But, happy memories aside, how does Westminster intend to maintain the scant support for me to be able support our son in the coming, increasingly austere, years? It doesn't. For example, it intends to tighten the eligibility of receiving Disability Living Allowance (soon to become PIP, Personal Independence Payment) and it is entirely possible due to the new, and currently being contested, ”20 metres rule” that Joff will be judged as not needing his entitlement to his Motability car and as a further consequence, I will lose my crap-but-necessary Carer’s Allowance. I would genuinely be caring for nothing.

And I am gobby, I can appeal and complain and do my best to restore Joff’s rights to a good life with every bit of support I can find. Indeed, it’s part of the obligation Joff’s dad and I took on when we applied to Court be his lifelong Legal Guardians under the Adults with Incapacity Act 2000. What about all those many vulnerable people, who don’t know their rights, who don’t have the luxury of a nice home, the internet and a close family to support you?

My journey to Yes was extremely brief; part gut instinct but mainly cold headed logic. I continue to test every No argument I hear to see if they hold any merit, and they never do. I’m completely confident about the vote I will make. We deserve a Scotland that is fairer, is just and looks after everyone, and especially to do what’s right by her unpaid carers. In the long run, I’d like us to be paid a living wage for the work we do, and have some enshrined rights to support us to complement the extensive responsibilities we’ve always had.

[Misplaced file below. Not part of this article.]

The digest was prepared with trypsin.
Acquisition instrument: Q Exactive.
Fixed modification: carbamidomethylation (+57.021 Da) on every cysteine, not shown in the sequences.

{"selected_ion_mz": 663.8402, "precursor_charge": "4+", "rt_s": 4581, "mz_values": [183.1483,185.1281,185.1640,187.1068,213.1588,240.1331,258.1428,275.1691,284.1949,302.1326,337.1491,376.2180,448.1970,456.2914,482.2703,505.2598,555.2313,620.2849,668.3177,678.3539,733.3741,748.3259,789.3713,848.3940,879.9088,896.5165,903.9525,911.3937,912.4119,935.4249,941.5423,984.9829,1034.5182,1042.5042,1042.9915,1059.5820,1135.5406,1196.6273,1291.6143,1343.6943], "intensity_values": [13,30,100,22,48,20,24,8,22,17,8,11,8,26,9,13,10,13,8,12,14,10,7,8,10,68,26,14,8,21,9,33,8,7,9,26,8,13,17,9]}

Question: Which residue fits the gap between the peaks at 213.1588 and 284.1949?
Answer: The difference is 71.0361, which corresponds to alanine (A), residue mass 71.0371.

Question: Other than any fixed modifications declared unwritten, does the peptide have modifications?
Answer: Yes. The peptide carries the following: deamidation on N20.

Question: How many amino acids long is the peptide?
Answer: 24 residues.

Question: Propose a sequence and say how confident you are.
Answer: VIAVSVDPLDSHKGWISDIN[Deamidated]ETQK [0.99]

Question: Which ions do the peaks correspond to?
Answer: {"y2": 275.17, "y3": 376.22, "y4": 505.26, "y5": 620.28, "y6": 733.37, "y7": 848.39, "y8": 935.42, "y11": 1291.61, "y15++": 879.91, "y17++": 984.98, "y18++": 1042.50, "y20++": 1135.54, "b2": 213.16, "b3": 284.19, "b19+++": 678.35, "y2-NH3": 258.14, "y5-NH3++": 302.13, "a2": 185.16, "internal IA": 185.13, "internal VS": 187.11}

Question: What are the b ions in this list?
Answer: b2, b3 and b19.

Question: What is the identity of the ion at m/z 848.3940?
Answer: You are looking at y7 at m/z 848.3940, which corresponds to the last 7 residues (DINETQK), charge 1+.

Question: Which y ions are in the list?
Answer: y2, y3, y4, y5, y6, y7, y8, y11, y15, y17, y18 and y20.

The first positive step towards fairness for unpaid carers in 20 years has been the recent promise by the SNP to raise the weekly rate of Carer’s Allowance to be the same as a Job Seeker. By comparison, Nick Clegg will write into the 2015 LibDem manifesto for 1 million ( of 6 million ) carers to get a one off annual uplift of £125, rising to £250 in 2020, to perhaps offset the cost of a bit of respite. That wouldn’t even pay for 12 hours care. Where do these people get these half arsed ideas?

I don’t want a Scotland to continue to be ruled by an increasingly unfair, right wing, aristocratic and tawdry Westminster. I don't want to hear any more about non-elected £300 a day Lords, coming the big shot and moaning about the quality of their subsidised in-house cappuccino, while someone in Maryhill is walking miles to the food bank so she can eat cold baked beans out a tin with her hands. That’s simply obscene.

Carers may feel fearful about change, which will undoubtedly come whatever the outcome of the referendum, but we’ve certainly nothing much to linger back for either.